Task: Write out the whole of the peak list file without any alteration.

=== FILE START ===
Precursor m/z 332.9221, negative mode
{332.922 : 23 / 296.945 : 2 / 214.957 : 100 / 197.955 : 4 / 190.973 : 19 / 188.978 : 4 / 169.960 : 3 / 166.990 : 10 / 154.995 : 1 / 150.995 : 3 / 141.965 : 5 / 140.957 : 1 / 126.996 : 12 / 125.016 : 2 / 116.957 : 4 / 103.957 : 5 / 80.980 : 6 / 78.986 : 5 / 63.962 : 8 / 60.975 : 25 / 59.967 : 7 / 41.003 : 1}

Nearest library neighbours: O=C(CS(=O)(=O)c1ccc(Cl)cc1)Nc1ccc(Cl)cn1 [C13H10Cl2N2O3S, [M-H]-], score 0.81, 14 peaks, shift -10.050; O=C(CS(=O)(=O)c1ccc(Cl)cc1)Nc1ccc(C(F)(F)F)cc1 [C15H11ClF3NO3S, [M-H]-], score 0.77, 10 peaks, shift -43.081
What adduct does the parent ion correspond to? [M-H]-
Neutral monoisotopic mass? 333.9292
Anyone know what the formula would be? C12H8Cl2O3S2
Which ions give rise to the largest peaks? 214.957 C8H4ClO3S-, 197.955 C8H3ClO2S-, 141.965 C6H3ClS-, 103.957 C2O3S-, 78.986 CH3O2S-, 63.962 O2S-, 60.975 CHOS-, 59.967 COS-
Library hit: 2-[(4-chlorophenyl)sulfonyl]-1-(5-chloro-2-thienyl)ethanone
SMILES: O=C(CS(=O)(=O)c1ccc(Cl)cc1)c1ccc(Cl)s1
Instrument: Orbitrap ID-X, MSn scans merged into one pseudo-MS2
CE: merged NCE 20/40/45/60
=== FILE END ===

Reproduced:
Precursor m/z 332.9221, negative mode
{332.922 : 23 / 296.945 : 2 / 214.957 : 100 / 197.955 : 4 / 190.973 : 19 / 188.978 : 4 / 169.960 : 3 / 166.990 : 10 / 154.995 : 1 / 150.995 : 3 / 141.965 : 5 / 140.957 : 1 / 126.996 : 12 / 125.016 : 2 / 116.957 : 4 / 103.957 : 5 / 80.980 : 6 / 78.986 : 5 / 63.962 : 8 / 60.975 : 25 / 59.967 : 7 / 41.003 : 1}

Nearest library neighbours: O=C(CS(=O)(=O)c1ccc(Cl)cc1)Nc1ccc(Cl)cn1 [C13H10Cl2N2O3S, [M-H]-], score 0.81, 14 peaks, shift -10.050; O=C(CS(=O)(=O)c1ccc(Cl)cc1)Nc1ccc(C(F)(F)F)cc1 [C15H11ClF3NO3S, [M-H]-], score 0.77, 10 peaks, shift -43.081
What adduct does the parent ion correspond to? [M-H]-
Neutral monoisotopic mass? 333.9292
Anyone know what the formula would be? C12H8Cl2O3S2
Which ions give rise to the largest peaks? 214.957 C8H4ClO3S-, 197.955 C8H3ClO2S-, 141.965 C6H3ClS-, 103.957 C2O3S-, 78.986 CH3O2S-, 63.962 O2S-, 60.975 CHOS-, 59.967 COS-
Library hit: 2-[(4-chlorophenyl)sulfonyl]-1-(5-chloro-2-thienyl)ethanone
SMILES: O=C(CS(=O)(=O)c1ccc(Cl)cc1)c1ccc(Cl)s1
Instrument: Orbitrap ID-X, MSn scans merged into one pseudo-MS2
CE: merged NCE 20/40/45/60